Leading lines are a powerful tool that experienced photographers use to improve the balance, and overall composition of their images. Lines are often used to lead the viewer’s eye through the photograph, towards points of interest. Our eyes our trained to “read through” images, just like we read through the words on a page. Lines can help to facilitate this, making it easy to “visually read” an image. Because of this leading effect, lines are also used to convey a sense of depth and distance in a photo.
While most well-composed photographs have lines that help to lead viewers through the photo, lines have another somewhat surprising effect. Lines can also be used to affect the overall mood and feel of a composition, and can be used to add a sense of drama, excitement, stability, or even harshness to an image . Lines really are a powerful, and versatile, compositional tool!
Leading lines can be found just about everywhere, in both natural and man made settings. Everything from jagged coastal shorelines and winding rivers, to roads and architecture contain lines. While they aren’t always immediately obvious, even implied lines can be surprisingly effective – and by intentionally looking out for leading lines in your compositions you’ll soon become adept at spotting them.
Let’s explore the three main purposes of leading lines in a photograph, and see how lines can help to add depth, draw attention, and change the overall mood of a photo. Find out how you can use leading lines to enhance your compositions!
Lines are often used to add a sense of depth to a composition. Despite the fact that photography is very much a two dimensional medium; leading lines help to create a real sense of distance and depth in a photo.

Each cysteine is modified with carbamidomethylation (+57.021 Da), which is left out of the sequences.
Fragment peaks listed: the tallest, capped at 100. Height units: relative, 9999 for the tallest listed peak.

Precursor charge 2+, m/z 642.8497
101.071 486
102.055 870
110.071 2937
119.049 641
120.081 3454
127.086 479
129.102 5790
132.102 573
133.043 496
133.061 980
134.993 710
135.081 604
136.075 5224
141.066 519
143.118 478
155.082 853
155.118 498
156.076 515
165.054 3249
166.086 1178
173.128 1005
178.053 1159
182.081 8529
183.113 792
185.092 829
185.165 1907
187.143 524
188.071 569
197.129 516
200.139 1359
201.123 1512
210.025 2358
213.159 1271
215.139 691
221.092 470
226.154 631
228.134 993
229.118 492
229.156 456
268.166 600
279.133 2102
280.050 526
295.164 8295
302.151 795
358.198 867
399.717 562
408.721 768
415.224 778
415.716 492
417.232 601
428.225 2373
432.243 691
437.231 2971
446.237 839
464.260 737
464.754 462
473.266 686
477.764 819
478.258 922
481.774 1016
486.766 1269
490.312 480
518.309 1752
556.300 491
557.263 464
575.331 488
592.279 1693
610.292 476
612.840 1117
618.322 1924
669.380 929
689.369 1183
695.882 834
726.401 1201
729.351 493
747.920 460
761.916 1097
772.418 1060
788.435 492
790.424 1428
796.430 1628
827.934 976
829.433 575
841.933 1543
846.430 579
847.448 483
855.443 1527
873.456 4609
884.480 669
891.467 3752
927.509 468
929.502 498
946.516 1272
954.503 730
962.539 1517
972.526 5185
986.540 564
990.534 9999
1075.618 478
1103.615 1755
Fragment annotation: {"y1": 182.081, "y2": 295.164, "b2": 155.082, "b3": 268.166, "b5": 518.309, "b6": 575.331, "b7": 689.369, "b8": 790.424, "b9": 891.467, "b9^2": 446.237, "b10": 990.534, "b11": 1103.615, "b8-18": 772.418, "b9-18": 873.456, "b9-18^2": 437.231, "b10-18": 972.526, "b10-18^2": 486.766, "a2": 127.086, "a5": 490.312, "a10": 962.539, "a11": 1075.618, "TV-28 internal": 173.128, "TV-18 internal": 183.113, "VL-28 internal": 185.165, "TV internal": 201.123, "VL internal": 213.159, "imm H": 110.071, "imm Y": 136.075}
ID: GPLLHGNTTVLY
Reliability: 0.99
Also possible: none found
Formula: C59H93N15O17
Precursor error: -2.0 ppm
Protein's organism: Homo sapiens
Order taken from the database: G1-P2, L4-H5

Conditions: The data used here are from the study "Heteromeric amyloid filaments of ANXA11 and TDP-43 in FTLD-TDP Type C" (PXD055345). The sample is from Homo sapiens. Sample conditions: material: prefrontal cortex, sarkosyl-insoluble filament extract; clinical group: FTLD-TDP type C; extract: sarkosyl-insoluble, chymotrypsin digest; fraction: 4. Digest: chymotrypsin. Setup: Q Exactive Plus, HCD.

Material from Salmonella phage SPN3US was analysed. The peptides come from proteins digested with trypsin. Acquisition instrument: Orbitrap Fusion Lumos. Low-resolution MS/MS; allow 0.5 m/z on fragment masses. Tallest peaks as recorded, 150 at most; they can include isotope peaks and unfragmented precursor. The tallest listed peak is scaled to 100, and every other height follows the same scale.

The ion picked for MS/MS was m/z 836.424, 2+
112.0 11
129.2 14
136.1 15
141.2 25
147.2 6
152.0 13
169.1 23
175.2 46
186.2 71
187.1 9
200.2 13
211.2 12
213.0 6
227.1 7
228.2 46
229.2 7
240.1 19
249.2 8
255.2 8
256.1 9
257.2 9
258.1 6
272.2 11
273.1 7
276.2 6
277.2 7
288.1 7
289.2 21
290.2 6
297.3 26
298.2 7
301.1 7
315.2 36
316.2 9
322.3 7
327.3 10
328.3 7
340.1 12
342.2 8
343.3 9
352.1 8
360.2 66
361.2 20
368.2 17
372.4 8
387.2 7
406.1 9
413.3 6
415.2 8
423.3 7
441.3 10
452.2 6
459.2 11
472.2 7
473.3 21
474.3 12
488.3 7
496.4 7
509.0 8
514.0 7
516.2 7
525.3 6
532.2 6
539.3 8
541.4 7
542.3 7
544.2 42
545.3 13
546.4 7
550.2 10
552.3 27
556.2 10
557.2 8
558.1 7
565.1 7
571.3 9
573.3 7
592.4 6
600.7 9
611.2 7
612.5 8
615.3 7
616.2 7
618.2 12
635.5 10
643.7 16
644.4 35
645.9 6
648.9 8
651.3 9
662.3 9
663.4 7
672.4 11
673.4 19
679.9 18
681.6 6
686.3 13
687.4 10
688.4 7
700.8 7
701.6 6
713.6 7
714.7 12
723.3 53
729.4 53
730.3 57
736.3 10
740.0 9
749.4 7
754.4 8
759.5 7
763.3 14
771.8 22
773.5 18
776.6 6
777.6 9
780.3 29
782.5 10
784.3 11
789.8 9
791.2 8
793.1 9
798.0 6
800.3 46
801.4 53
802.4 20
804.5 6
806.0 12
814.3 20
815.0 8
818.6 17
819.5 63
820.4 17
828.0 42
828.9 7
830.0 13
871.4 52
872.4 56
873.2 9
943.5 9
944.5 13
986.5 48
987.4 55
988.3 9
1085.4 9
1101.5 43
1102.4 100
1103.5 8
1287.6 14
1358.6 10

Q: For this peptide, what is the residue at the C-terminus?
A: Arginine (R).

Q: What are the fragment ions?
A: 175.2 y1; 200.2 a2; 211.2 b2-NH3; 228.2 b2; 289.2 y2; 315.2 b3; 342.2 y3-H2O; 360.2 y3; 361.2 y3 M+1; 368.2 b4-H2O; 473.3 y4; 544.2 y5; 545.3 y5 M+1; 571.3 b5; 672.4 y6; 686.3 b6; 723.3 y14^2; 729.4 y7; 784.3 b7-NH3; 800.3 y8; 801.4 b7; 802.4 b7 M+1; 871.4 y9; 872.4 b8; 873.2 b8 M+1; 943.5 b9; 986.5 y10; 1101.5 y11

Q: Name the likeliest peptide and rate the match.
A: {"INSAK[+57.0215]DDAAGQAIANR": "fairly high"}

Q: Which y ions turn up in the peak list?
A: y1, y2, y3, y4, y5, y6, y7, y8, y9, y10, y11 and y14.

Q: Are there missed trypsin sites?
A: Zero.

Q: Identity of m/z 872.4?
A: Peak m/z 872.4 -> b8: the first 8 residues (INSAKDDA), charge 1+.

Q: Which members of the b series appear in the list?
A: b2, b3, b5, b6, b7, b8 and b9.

Converging lines – lines that reach the disappearing point at the horizon, are a great way to convey depth and distance. The further away the lines are, the smaller they get, drawing the viewer through the scene and adding a sense of perspective to the photo, helping the viewer to feel as though they are there.
Leading lines essentially form a visual path, and are often used to help draw attention to various aspects of a composition. Because of their attention-grabbing capabilities, lines are often used to draw the viewer through the image, to varying points of visual interest, or to a main focal point looming in the distance.
Change the Image’s Dynamic
While lines are most commonly used to draw the eye through the photo, lines have another hidden talent. That is, they are sometimes able to affect the overall dynamic of an image. Our minds tend to associate different lines with different moods – jagged often means harsh or ominous, while horizontal tends to convey a feeling of restfulness, or calm. While this isn’t always the case, and there are other factors that play into a composition’s overall mood, it’s worth paying attention to the effect that leading lines can have on the overall feel of an image.
Let’s look at a few characteristics that are often associated with different types of lines.
Horizontal lines are the most common lines in photography. They tend to convey a sense of calm, rest, and stability in a composition. Think of the peaceful feeling that the stability of a horizon line adds to the overall feel of the image.